— by CAM SMITH —
We previously offered you The Top 10 Films of 2009: Part I — No. 10 to No. 6 (read it by clicking here). And now for the rest of the list …
But first, here are the movies from 2009 that didn’t make the Top 10, but are deserving of an Honorable Mention: “The Bad Lieutenant: Port of Call New Orleans”; “Brothers”; “An Education”; “(500) Days of Summer”; “The Girlfriend Experience”; “Moon”; “Precious”; “Public Enemies”; “Summer Hours (L’heure d’été)”; and “Watchmen.”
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Criminally under-seen during its release, writer/director Greg Mottola’s lovable amusement park coming-of-age tale deserves recognition alongside the life-affirming works of Cameron Crowe. A touching tribute to the lazy summer days and nights of low-wage employment, “Adventureland,” with its marvellous cast — including Jesse Eisenberg, Kristen Stewart and Ryan Reynolds — and impeccable soundtrack, lulls you into a blissful state of nostalgic joy, where even the raunchiest laughs speak to a recognizable truth. This is a movie you want to hug and treasure; a tender reminder of time gone by and of those balmy, enchanted evenings when the mysteries of the cosmos could almost be unlocked by a bright smile or an adoring gaze.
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Following in the rusty tread-marks of “Wall-E,” Pixar’s tenth feature-length slice of animated delight once again proved the studio to be the utmost crafters of emotionally-devastating first acts in the business, with a heart-rending, dialogue-free recap of the romantic life of Carl and Ellie Fredrickson leaving many — myself included — moist-eyed and sniffling. Luckily, Pete Docter’s “Up” manages to hold its course for the entire duration, shifting from thrilling adventures, to sincerity and broad comedy as buoyantly as Carl’s magnificently soaring home.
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3. “A Serious Man”
Of the numerous original characters that emerged in 2009, none were quite as tragically unforgettable as Larry Gopnik (Michael Stuhlbarg), the beat-down Jewish physics professor battling to escape a suffocating hell of personal, professional and existential crises. Wearing a frazzled expression of woeful hope and, alternately, impotent dread, the bespectacled Larry’s blackly comic descent into damnation provides the bitter center to the Coen Brothers’ challenging and often deeply unsettling ’60s-set absurdist odyssey. Utterly uncompromising, “A Serious Man” is a tantalizing cinematic enigma that attaches itself to your brain and refuses to let go. No matter how nicely you ask it.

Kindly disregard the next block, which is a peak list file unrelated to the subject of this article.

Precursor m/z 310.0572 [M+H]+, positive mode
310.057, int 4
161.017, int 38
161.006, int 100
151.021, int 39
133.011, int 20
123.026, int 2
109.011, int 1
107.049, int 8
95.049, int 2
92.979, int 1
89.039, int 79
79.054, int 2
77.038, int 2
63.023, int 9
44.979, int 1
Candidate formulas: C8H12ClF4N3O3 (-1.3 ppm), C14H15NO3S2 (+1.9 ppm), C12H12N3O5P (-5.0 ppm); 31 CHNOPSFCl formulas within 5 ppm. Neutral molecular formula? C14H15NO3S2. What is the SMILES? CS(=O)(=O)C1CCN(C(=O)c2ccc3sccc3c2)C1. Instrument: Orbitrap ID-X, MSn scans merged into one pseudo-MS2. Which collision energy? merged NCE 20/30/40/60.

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2. “The Hurt Locker”
Appearing like an oasis in a sea of bloated political polemics, “The Hurt Locker” succeeds triumphantly by eschewing the hot-button issues almost entirely. Rather, in drawing us into the white-knuckle day-to-day life of Ssgt. William James (Jeremy Renner in a star-making performance), an adrenaline junkie tasked with defusing bombs in war-torn Iraq, director Kathryn Bigelow adroitly provides a nail-bitingly suspenseful you-are-there experience which, true to the movie’s “War is a Drug” tagline, leaves you feeling shaken and buzzed, yet fixing for more.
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1. “Inglourious Basterds”
If “Death Proof” occasionally felt like Quentin Tarantino spinning his wheels, this blood-spattered ode to WWII and the liberating power of cinema is like a baseball bat to the head of mainstream filmmaking — a staggeringly grand-scale-yet-intimate effort that you yearn to dismantle just so you can decipher why its disparate parts fit together so flawlessly. From its gripping intro — wherein sadistic Nazi Hans Landa (the chilling Christoph Waltz) interrogates a frightened farmer — to its nightmarish conclusion, “Inglourious Basterds” hums captivatingly along like a brutal, witty, well-oiled machine. Movies this breathtaking, innovative and unique are a dearly treasured rarity, and I’m indescribably thankful to know that — 16 years in — Tarantino still has enough fight left in him to continue to shock and awe anyone who buys a ticket.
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Follow Cam Smith on Twitter at http://twitter.com/camspcepisodes.